Music Review: Norah Jones' “The Fall”

12/07/2009 Posted by Admin

By our guest blogger, Gita Gupte

Norah Jones is a beautiful and sometimes quirky 30-year-old singer with an amazing talent for bringing soft, smooth, jazz-influenced, piano-heavy songs to the mainstream. In 2002, her debut album, “Come Away With Me,” was recognized by the National Academy of Recording Arts and Sciences with a Grammy Award for Album of the Year. Her first single, “Don’t Know Why,” hit the top spot on the U.S. Billboard 200 and made its way onto Billboard’s Hot 100 Singles Chart. With instant fame, Jones had a tough act to follow--her own.

But follow, she did. Her second album, “Feels Like Home,” sold over a million copies in the first week of release and became the highest-selling album in the History of Blue Note Records, as well as the second best-selling album of 2004. Additionally, her third studio release, “Not To Late,” debuted at number one on the Billboard 200 and was one of the top 10 best-selling albums of 2007.

Thus, with the release of her fourth studio album, “The Fall,” critics and fans alike want to know, “Can Norah deliver again?” Quite simply, the answer is "Yes."  The album opens with the charmingly mellow, yet surprisingly up-beat “Chasing Pirates,” in which Norah croons, “I don’t know how to slow it down.” This seems pretty accurate, because the song indicates that her fourth album is just as worthy of merit as her previous three. The next track, “Even Though,” blends right into the first, leaving you to wonder if you really are listening to a different song. But this is okay, because the track is so sweet and hints at what we would get if the vocal stylings of Stevie Nicks, Alannah Miles and Suzanne Vega were to all harmoniously blend together into one.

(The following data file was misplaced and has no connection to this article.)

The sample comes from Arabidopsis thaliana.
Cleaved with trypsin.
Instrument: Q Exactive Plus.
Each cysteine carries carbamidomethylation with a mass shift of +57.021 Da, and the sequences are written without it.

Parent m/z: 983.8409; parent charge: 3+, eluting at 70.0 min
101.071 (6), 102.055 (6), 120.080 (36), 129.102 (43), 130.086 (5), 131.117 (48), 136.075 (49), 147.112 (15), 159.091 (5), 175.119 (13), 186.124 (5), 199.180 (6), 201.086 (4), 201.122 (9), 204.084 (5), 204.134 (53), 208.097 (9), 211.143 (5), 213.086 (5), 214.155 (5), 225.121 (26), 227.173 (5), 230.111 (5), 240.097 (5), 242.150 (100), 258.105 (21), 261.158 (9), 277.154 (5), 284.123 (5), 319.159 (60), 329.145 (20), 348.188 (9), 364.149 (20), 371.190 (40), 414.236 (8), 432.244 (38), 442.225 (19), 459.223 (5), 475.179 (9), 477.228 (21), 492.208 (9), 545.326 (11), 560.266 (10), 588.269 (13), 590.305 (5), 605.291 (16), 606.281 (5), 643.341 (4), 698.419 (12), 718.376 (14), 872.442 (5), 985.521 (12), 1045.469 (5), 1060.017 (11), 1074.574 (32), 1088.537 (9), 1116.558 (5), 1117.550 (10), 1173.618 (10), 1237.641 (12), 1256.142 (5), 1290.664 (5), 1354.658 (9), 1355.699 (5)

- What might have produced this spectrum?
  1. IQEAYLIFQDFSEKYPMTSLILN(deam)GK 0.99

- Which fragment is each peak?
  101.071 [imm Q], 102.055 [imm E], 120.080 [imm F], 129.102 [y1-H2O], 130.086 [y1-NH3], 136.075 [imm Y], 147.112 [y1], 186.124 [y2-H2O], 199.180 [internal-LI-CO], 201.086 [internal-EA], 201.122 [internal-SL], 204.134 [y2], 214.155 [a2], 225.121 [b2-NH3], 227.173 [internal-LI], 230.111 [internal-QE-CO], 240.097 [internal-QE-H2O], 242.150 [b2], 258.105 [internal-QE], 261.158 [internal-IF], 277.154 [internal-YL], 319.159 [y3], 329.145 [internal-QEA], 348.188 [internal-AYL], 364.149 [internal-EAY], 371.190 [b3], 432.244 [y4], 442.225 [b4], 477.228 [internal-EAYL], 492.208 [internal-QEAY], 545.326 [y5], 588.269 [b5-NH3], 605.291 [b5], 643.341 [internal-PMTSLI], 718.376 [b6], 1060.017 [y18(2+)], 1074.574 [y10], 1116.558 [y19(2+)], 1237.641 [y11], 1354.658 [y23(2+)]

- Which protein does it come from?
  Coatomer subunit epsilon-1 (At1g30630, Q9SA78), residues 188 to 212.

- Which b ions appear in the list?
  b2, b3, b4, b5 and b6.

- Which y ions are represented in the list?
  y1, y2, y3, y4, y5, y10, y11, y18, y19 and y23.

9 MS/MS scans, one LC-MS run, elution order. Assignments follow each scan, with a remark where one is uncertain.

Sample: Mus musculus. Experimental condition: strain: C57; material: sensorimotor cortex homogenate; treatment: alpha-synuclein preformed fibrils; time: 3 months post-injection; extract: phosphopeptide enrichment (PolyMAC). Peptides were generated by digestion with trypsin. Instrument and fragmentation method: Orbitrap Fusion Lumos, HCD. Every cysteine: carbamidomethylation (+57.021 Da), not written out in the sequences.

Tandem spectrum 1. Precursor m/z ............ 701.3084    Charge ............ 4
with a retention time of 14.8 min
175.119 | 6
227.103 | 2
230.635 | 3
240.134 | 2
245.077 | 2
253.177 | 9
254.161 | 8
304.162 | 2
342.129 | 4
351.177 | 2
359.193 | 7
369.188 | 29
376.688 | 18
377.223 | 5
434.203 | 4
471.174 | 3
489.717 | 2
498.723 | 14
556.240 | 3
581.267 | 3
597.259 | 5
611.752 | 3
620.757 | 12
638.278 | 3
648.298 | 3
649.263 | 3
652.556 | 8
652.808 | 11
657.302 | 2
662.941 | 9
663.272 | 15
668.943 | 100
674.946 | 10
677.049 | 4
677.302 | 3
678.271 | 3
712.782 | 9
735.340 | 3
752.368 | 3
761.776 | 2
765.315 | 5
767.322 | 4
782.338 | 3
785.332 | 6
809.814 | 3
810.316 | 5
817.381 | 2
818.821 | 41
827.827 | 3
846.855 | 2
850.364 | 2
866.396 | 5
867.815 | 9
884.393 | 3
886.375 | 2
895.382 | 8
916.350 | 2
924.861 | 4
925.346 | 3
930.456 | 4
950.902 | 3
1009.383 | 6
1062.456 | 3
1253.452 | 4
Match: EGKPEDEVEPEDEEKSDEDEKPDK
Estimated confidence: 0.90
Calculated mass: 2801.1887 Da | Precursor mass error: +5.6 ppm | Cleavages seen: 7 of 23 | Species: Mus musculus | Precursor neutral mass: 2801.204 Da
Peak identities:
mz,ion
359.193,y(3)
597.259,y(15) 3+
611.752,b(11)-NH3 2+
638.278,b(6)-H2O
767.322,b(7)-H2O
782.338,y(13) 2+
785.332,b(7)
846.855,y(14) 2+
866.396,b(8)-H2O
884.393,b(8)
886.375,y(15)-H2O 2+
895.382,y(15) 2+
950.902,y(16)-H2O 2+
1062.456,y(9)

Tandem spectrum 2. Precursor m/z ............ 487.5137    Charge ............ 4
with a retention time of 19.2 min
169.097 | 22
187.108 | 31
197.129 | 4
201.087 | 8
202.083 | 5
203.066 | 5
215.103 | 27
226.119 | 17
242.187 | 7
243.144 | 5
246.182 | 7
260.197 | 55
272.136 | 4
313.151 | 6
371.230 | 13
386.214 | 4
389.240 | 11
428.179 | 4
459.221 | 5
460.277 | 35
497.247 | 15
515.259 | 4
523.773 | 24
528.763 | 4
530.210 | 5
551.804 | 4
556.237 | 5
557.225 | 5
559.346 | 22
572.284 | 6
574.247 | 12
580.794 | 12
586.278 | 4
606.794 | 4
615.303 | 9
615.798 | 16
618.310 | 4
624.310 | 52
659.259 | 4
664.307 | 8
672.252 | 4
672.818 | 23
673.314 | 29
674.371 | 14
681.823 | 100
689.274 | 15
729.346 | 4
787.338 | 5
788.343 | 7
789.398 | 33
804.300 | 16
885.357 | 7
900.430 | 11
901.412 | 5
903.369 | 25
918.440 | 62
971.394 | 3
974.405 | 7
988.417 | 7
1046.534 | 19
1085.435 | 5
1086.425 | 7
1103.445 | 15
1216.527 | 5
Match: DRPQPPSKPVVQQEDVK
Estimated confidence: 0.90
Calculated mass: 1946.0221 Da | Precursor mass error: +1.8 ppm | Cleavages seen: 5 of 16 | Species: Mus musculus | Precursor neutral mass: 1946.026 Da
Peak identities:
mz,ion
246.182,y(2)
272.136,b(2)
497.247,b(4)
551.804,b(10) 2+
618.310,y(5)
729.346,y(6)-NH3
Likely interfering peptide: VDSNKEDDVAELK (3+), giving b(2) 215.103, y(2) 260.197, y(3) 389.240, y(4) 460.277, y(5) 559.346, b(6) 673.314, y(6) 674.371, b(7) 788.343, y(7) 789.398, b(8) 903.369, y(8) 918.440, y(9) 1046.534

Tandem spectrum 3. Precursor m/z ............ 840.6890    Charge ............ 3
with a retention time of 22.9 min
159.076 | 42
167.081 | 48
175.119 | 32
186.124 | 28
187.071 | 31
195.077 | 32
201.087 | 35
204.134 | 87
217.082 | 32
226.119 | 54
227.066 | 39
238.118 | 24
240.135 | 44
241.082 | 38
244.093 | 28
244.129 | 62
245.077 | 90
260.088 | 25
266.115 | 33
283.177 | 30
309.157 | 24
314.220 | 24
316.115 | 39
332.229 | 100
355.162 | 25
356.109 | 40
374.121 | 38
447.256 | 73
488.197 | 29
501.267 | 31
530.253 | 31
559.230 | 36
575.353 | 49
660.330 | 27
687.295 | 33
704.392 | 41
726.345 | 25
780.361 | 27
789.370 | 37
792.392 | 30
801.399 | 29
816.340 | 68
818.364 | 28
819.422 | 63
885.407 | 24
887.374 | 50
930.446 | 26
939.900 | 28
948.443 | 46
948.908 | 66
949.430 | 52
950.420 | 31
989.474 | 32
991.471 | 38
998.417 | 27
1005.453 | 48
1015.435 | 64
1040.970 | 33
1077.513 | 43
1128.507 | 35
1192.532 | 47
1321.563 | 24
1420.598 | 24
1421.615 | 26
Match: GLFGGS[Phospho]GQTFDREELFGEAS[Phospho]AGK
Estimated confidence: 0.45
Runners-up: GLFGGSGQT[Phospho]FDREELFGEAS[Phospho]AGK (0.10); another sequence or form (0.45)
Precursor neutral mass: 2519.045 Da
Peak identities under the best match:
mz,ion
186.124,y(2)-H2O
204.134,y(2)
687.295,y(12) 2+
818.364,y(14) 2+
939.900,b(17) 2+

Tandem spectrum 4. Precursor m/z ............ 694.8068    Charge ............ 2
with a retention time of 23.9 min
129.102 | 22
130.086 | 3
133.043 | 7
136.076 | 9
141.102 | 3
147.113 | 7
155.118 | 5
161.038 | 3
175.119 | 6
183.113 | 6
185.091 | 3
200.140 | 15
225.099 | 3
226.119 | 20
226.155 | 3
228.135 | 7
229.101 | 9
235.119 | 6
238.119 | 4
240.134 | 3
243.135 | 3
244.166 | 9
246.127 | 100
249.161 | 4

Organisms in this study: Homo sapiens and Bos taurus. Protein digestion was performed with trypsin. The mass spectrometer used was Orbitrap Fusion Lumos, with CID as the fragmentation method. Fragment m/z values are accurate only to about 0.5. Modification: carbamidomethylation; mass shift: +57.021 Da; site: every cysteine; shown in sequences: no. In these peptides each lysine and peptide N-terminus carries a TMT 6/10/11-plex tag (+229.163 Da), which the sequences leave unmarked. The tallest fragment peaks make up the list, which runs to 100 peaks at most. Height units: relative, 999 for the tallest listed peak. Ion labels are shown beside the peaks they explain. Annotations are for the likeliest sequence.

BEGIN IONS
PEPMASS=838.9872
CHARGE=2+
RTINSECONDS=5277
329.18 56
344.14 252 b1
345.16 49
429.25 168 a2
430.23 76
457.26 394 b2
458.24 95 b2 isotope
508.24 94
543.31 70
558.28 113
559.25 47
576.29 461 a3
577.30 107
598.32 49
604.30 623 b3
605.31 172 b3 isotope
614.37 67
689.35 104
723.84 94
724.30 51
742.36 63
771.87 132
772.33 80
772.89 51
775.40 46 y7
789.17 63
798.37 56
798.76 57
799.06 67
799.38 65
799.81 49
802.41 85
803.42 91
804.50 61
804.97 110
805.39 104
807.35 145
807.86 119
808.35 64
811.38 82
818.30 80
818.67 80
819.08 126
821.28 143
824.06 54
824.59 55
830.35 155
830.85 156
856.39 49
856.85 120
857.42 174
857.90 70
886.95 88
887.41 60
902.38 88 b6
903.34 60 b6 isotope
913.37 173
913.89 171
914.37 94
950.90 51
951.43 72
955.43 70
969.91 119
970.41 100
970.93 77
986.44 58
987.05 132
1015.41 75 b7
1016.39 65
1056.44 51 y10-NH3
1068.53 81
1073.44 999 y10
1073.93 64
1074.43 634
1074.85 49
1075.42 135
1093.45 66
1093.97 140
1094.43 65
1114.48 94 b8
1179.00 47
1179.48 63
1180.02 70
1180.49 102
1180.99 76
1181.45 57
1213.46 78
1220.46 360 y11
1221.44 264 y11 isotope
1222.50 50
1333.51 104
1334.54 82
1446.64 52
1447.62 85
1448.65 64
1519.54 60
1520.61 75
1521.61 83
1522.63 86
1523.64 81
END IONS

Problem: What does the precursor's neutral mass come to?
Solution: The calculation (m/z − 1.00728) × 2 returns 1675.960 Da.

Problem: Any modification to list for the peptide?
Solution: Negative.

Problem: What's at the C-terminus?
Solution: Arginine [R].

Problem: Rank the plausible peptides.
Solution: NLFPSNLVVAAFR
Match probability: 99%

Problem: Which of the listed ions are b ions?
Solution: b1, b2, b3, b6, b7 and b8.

The electric beat of “It’s Gonna Be” takes this effort to the next level by providing a sultry southern sound that has Norah venting about the cruelty of a society without conscious, in which she sings, “Now a princess becomes human, don’t stone her on a talk show, you’ll ruin, ‘cause there’s a fine line between a skewer and a decent sense of humor.”

The songs on “The Fall” never stray too far from Norah’s signature sound, except maybe for “Young Blood,” in which she goes a little too Nashville for the rest of the album. But on its own, the track is decent. “I Wouldn’t Need You” and “Back to Manhattan” fulfill Norah fans of their need for the softer, piano-infused melodies of earlier albums while “Man of the Hour” gives us a peek into her former lounge singer days. “Stuck” also has this quality, but not completely. Its drumbeats and electric guitar bring it back to modern-day.

Overall, Norah still has a mysterious way of connecting us with our own feelings of sadness and vulnerability without us actually feeling sad or vulnerable. Instead, her soothing voice makes us feel as if everything will be okay. “The Fall” is a wonderful soundtrack to a rainy Sunday morning or a casual stroll in the park and has me believing that Norah Jones is here to stay.

Grade: A-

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